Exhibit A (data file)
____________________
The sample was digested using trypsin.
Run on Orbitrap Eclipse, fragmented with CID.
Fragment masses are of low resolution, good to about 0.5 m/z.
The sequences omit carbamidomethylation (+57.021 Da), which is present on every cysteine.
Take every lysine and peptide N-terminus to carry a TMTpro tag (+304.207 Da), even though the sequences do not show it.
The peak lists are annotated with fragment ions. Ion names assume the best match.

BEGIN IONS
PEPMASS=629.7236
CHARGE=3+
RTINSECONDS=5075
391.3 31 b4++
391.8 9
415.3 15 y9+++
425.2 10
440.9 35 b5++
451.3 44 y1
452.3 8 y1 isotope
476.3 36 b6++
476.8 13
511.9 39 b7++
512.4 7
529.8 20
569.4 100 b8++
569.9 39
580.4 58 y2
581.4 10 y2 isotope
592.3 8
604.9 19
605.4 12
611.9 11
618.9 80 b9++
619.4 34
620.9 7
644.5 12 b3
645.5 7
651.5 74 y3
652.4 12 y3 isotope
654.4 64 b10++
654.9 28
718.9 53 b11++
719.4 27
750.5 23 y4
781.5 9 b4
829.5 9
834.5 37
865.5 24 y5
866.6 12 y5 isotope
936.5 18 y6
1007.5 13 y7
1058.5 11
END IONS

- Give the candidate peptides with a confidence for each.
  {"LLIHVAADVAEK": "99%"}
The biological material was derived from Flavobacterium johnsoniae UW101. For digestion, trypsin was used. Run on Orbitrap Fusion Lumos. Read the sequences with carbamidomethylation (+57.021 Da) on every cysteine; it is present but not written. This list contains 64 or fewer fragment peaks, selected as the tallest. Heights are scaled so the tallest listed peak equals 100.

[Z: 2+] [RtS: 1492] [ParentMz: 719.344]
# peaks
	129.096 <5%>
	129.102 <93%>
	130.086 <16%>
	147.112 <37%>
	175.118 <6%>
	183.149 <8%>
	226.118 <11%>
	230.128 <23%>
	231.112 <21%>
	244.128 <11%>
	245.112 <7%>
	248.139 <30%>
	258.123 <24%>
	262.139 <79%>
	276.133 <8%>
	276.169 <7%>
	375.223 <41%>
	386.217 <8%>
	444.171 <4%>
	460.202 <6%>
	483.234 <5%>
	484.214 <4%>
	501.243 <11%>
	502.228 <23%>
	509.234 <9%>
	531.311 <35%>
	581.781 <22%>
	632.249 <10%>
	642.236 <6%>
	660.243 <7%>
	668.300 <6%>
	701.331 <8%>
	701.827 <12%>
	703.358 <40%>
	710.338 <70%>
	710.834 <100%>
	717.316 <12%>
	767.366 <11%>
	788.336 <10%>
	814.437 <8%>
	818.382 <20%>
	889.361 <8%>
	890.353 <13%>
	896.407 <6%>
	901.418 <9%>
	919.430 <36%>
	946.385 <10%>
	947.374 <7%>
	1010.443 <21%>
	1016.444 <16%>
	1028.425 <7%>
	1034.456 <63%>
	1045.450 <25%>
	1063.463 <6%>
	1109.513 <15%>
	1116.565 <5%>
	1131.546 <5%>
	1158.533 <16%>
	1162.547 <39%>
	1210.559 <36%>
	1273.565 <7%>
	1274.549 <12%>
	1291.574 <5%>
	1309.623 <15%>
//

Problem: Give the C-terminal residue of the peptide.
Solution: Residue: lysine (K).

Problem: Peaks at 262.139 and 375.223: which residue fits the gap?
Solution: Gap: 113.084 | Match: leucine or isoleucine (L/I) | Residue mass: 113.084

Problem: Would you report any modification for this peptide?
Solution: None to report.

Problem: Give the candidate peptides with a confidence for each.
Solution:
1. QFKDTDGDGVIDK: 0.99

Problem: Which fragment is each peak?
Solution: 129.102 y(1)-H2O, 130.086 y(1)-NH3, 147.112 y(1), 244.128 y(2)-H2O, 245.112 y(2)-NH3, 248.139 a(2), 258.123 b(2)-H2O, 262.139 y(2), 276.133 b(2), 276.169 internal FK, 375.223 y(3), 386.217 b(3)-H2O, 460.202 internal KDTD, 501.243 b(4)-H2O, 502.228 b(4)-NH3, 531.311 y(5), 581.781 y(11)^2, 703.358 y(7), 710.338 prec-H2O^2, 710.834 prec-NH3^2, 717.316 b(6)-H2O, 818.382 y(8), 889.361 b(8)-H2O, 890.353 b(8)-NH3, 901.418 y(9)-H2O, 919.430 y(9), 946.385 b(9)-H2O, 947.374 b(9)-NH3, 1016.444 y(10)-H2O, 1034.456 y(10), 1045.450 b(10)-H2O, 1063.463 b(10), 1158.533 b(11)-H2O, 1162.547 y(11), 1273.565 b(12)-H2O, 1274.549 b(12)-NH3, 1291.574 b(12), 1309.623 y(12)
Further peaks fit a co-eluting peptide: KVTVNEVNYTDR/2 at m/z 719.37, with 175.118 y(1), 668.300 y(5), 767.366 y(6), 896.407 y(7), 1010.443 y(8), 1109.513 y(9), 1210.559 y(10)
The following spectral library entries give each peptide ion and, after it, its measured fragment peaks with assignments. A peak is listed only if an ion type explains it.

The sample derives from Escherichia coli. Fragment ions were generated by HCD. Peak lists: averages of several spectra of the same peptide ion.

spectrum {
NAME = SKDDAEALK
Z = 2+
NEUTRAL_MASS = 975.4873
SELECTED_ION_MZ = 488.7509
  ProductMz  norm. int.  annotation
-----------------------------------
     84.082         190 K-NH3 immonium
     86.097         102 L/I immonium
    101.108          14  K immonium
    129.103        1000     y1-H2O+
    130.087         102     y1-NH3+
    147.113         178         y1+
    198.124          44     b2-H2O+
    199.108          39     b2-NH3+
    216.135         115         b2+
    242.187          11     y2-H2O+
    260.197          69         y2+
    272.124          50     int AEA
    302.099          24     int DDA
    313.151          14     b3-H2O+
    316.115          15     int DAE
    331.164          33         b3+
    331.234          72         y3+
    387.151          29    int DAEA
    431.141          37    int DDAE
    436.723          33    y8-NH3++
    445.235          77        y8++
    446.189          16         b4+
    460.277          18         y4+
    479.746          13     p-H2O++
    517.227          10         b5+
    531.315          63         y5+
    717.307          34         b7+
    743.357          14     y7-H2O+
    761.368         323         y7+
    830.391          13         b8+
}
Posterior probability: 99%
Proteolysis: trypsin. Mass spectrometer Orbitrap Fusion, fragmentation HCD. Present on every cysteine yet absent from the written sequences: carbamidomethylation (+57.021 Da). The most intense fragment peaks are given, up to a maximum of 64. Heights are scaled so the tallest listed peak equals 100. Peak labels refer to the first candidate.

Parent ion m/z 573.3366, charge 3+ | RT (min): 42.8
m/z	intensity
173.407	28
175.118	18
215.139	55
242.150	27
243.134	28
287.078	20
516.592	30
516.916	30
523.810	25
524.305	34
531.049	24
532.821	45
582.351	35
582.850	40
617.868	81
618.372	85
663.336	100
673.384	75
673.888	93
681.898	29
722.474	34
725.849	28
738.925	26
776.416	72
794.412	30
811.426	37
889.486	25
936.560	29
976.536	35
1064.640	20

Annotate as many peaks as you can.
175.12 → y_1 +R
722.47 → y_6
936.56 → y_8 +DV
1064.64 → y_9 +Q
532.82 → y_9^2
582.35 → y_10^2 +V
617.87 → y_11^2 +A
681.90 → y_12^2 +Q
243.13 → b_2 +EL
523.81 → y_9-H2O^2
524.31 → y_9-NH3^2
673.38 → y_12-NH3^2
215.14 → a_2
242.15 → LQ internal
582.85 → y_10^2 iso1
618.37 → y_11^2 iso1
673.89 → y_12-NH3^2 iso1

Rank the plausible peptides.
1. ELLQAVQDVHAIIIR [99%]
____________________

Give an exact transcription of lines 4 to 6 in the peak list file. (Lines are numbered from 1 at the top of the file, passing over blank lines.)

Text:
The sequences omit carbamidomethylation (+57.021 Da), which is present on every cysteine.
Take every lysine and peptide N-terminus to carry a TMTpro tag (+304.207 Da), even though the sequences do not show it.
The peak lists are annotated with fragment ions. Ion names assume the best match.